For some people, it may make more sense to choose a combination of these two approaches. If your mortgage has no prepayment penalty, an alternative to paying it off entirely is to chip away at the principal. You can do this by making an extra principal payment each month or by making periodic payments. Just make sure that you work closely with your lender to specify that the additional money you’re paying should be applied to your principal and not used to pay down interest on your next scheduled payment. This tactic can save you a significant amount of interest and shorten the life of your loan while maintaining your diversification and liquidity.

Paying Down a Portion Of Your Mortgage 

Another option you have is to strategically pay down your mortgage while retaining your ability to take the interest tax deduction on your tax return. As of the time of this writing, you can deduct home mortgage interest on your 2020 tax return on the first $750,000 (or $375,000 if married filing separately) of indebtedness. Higher limitations, $1 million ($500,000 if married filing separately) apply if you are deducting mortgage interest from indebtedness incurred before December 16, 2017.[1]

While almost all homeowners qualify for the mortgage interest deduction, you can only claim it if you itemize your deductions on your return. So, you only want to itemize your deductions if you expect that they will exceed the standard deduction. The standard deduction for the 2020 tax year is $12,400 for individuals, $24,800 for married couples filing jointly, and $18,650 for heads of household.[2] 

The mortgage interest deduction allows you to reduce your taxable income by the amount of interest paid on the loan during the year, not the principal. If you are in a higher tax bracket, and have a large mortgage, you’ll want to calculate the amount of interest you pay on your mortgage each year before deciding to pay off your mortgage in full. You could potentially be missing out on a valuable tax benefit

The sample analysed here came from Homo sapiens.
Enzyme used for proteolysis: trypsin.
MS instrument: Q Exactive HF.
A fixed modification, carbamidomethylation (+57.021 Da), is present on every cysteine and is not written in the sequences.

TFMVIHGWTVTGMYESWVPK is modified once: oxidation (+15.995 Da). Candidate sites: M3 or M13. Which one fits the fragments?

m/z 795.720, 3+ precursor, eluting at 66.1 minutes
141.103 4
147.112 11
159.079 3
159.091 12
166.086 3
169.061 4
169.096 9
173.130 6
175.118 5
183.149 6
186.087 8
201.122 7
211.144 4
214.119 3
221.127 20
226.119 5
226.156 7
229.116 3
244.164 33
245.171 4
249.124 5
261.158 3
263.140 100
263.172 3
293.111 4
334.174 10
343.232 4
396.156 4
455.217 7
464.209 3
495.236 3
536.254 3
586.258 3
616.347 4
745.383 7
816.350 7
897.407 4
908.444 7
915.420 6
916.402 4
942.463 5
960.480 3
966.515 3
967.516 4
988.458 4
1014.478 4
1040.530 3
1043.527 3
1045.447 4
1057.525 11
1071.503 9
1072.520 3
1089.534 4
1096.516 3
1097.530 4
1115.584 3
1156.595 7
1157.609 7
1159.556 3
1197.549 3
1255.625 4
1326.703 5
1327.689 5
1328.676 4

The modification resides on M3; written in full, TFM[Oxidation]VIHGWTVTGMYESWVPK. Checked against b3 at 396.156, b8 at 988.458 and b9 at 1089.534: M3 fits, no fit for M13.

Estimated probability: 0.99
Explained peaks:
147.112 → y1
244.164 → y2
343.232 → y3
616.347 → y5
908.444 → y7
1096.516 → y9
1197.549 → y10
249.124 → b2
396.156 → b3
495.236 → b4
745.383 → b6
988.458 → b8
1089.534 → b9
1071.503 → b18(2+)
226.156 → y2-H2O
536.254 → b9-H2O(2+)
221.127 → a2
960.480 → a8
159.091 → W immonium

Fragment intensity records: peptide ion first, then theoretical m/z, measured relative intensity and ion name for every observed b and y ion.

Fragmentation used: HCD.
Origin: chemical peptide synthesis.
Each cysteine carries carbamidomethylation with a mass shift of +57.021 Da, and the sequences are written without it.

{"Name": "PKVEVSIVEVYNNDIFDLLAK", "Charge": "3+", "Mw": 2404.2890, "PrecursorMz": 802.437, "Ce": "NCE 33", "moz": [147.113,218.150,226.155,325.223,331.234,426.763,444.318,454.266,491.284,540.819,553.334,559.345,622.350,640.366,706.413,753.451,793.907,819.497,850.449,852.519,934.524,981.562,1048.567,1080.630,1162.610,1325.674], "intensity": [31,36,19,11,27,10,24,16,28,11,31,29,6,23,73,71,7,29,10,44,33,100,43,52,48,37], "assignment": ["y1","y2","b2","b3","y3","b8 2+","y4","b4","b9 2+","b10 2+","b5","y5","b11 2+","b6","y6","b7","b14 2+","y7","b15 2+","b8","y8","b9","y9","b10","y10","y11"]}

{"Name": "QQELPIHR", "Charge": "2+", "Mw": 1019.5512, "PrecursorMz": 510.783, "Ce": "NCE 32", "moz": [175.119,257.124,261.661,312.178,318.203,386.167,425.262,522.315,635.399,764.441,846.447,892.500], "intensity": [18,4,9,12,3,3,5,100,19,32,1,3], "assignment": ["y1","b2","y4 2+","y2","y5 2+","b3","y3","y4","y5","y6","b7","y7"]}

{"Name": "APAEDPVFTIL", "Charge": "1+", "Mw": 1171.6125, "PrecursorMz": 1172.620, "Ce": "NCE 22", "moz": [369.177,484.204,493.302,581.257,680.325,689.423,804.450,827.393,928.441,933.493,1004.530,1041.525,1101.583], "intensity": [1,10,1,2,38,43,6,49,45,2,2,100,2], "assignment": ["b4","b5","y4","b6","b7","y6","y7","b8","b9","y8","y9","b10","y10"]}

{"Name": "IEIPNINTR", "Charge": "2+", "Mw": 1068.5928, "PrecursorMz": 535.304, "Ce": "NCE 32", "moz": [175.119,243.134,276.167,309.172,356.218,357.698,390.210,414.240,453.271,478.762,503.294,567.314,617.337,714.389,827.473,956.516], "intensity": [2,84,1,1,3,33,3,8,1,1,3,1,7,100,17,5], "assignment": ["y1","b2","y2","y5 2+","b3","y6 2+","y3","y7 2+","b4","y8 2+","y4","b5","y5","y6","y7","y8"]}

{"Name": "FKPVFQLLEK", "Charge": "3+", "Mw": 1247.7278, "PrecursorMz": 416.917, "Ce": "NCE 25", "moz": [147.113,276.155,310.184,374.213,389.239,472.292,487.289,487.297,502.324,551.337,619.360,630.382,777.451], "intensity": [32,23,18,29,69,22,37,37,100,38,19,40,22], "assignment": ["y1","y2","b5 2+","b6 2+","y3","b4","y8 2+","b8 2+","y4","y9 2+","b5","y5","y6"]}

Another option to consider is refinancing. At present, interest rates are at historic lows, so if you secured your mortgage during a higher interest rate period, refinancing may make sense for you. Lowering your interest rate can reduce your monthly payment which would then help your cashflow. Be sure to pay close attention to refinancing fees which can range from 2%-5% of the loan balance due. It is prudent to do a thorough analysis (or ask your advisor to do one) of your mortgage rate, the costs to refinance, and the potential savings a lower interest rate could yield, to see if a refinance makes sense to you.

As you can see, there are several variables to consider. Paying off your mortgage is a big financial decision, and before making such important decisions, it is always a smart idea to consult with a financial advisor. At Simon Quick, our advisors can give you personalized financial planning and investment advice tailored to your needs. If you’re interested in learning about working with an advisor, call us at 973-525-1000 or email Info@simonquickadvisors.com. 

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About Tom Morr

Mr. Morr joined  Simon Quick in 2012 and currently serves as the Head of the Client Advisor Group based in Morristown, NJ. In this role, Tom is responsible for managing various aspects of the firm’s client advisory team, which includes Advisors, Associates, Analysts and Client Service Administrators to ensure they are providing the highest level of service to our clients. Tom works closely with all departments to create efficiencies and best practices, including implementing innovative processes and technologies to improve the client experience. Tom completed Bryant University's Program for Financial Planners and became a CERTIFIED FINANCIAL PLANNER™ practitioner in 2016. He earned his CAIA Charter in 2014 and is a member of the Chartered Alternative Investment Analyst Association. Tom graduated from Siena College with a B.A. in History and a minor in Business. While at Siena, Tom was the goalie on their nationally ranked lacrosse team. He maintains a strong relationship with his alma mater and is the head of the Siena Lacrosse Alumni Network (SLAN). SLAN provides current student athletes an opportunity to connect with alumni in the field of their interest in order to better prepare for life after school. To learn more about Tom visit his LinkedIn.